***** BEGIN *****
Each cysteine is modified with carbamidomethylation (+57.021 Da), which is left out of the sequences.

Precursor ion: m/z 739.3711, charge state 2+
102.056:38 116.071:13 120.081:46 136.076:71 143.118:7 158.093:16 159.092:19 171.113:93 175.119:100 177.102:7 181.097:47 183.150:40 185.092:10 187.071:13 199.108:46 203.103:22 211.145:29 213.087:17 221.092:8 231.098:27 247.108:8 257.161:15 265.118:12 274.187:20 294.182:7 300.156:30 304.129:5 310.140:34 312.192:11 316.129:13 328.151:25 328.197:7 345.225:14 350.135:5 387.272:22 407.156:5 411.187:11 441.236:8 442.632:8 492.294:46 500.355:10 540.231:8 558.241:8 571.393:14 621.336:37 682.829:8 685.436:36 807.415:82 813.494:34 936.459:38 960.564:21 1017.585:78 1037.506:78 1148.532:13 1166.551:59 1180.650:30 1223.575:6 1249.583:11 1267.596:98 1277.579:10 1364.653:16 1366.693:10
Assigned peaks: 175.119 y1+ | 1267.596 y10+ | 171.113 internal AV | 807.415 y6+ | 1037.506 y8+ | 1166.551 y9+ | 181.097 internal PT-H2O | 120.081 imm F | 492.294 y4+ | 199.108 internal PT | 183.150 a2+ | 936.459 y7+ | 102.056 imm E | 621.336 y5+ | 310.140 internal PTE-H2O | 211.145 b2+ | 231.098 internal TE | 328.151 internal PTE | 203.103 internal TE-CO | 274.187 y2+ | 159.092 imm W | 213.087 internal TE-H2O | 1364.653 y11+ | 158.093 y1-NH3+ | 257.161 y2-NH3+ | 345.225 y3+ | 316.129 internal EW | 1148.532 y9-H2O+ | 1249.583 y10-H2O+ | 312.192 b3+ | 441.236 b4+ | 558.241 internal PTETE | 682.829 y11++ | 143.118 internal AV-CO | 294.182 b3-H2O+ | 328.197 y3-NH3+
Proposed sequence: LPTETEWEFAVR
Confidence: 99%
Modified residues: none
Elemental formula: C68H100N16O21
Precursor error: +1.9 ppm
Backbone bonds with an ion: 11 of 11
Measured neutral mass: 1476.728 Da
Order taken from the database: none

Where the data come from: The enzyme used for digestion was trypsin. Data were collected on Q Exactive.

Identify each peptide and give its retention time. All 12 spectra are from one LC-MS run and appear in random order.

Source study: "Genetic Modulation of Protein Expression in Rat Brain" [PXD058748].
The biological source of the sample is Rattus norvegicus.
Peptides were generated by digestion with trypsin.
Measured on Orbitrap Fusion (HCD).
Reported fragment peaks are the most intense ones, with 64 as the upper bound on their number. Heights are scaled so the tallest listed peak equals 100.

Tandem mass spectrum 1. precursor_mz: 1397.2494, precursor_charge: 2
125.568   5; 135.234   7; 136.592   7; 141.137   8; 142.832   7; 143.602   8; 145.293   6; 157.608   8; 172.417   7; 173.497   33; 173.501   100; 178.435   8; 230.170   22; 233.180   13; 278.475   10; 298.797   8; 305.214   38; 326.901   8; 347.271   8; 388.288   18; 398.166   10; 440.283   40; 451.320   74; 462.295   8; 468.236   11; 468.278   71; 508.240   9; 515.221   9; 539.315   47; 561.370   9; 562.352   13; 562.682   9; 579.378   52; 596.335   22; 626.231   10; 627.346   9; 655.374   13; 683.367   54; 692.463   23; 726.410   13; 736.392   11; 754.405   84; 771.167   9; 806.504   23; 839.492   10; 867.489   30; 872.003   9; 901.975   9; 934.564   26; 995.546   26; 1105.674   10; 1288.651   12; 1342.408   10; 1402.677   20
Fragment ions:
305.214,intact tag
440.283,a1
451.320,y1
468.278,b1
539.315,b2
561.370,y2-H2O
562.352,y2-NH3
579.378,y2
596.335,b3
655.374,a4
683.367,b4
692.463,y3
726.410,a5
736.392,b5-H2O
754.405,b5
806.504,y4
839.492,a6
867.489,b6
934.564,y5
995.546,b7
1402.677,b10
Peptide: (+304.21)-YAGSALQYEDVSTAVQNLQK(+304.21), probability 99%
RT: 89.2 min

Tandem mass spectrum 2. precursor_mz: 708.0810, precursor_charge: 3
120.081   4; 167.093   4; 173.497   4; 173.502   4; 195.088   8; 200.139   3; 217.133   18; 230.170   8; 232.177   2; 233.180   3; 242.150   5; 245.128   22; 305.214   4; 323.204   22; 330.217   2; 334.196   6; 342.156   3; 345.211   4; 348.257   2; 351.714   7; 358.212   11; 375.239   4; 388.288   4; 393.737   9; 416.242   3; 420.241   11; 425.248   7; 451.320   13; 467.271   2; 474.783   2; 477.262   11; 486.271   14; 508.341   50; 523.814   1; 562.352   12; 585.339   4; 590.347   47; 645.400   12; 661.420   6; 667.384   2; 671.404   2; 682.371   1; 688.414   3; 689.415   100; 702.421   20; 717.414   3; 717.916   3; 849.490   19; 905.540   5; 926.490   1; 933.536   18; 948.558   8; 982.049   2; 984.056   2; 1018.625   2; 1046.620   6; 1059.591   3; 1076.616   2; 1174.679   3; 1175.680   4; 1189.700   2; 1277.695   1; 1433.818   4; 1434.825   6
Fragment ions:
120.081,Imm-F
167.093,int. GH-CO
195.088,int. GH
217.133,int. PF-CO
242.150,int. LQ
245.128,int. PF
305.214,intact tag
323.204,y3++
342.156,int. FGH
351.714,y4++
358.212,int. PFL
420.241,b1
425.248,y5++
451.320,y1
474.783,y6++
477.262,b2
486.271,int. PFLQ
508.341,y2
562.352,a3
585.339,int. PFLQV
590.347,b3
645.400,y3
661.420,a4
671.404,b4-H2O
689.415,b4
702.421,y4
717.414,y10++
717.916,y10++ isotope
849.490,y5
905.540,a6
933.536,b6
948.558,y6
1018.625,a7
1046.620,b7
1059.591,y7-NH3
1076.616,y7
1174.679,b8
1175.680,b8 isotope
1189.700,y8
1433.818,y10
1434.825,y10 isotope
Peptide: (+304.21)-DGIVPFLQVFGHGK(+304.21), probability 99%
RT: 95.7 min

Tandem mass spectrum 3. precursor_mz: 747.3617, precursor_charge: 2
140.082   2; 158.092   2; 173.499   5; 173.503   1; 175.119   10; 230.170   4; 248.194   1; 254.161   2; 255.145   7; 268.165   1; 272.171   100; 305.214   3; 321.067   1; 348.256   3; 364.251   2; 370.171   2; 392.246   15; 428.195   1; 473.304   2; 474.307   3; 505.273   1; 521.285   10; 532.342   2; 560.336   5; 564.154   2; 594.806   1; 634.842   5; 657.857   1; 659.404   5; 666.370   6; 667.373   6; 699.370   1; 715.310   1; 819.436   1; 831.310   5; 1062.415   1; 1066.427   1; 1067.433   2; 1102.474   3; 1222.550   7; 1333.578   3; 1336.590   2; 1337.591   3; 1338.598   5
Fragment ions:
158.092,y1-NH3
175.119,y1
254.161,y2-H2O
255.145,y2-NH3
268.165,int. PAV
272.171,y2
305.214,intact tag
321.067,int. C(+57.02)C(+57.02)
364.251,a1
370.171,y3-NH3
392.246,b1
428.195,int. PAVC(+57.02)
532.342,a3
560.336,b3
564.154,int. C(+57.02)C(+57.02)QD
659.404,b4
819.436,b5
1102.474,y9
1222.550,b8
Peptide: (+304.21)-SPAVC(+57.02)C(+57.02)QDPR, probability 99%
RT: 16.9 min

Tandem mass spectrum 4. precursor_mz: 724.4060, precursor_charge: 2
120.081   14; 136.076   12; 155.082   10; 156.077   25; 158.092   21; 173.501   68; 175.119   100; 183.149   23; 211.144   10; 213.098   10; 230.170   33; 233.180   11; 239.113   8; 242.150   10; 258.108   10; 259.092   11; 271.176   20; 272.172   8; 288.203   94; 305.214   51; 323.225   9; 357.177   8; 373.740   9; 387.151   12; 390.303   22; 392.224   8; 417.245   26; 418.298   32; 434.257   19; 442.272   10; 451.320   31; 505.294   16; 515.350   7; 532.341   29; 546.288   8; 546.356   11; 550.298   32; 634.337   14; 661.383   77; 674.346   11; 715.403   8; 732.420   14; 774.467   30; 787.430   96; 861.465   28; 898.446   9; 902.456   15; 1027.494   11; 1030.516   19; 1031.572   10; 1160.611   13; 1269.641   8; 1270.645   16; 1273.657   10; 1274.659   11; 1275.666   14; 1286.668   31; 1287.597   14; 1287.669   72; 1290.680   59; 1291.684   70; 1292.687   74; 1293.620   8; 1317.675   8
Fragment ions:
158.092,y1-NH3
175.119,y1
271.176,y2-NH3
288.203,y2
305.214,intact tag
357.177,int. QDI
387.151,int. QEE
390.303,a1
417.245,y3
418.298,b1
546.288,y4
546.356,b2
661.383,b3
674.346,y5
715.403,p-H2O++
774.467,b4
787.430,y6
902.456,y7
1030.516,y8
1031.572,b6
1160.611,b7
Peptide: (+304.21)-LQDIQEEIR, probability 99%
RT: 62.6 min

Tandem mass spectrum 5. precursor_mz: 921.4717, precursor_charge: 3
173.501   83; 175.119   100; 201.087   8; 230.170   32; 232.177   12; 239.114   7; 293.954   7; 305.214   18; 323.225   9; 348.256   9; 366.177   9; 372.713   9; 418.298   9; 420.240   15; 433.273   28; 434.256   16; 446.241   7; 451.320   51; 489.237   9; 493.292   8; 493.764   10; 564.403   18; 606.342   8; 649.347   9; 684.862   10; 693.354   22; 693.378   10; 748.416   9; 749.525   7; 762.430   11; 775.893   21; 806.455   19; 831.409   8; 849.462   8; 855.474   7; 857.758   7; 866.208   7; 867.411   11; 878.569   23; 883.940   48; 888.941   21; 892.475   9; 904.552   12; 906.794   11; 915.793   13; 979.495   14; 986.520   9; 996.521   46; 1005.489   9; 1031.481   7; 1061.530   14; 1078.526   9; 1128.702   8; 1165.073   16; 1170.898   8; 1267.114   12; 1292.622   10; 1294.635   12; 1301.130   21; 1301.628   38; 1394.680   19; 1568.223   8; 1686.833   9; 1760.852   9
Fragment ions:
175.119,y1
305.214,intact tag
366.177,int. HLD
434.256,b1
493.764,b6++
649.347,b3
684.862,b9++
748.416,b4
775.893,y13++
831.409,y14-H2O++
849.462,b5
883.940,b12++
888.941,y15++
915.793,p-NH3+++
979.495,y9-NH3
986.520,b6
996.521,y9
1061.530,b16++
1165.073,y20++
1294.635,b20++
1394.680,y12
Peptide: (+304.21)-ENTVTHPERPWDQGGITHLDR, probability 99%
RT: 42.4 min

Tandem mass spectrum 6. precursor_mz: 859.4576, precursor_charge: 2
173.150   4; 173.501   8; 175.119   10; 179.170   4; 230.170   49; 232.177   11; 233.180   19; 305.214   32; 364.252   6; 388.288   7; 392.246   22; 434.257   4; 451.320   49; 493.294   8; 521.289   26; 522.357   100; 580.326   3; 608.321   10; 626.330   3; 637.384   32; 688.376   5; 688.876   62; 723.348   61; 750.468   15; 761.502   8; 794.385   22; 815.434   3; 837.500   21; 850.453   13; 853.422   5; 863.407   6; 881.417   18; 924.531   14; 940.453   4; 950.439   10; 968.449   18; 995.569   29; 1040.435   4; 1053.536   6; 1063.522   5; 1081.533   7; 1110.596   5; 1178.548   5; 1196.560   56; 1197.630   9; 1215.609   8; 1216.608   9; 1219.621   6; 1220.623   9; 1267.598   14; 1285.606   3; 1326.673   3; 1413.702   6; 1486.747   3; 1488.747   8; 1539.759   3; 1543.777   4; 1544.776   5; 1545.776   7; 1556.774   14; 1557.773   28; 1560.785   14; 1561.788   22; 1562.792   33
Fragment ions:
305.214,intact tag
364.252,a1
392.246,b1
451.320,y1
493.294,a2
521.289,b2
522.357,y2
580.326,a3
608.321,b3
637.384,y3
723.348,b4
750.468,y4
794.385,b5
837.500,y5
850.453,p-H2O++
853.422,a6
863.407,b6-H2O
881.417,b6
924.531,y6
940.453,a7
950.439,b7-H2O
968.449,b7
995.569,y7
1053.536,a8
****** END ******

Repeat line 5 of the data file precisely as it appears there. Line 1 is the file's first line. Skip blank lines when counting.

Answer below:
Proposed sequence: LPTETEWEFAVR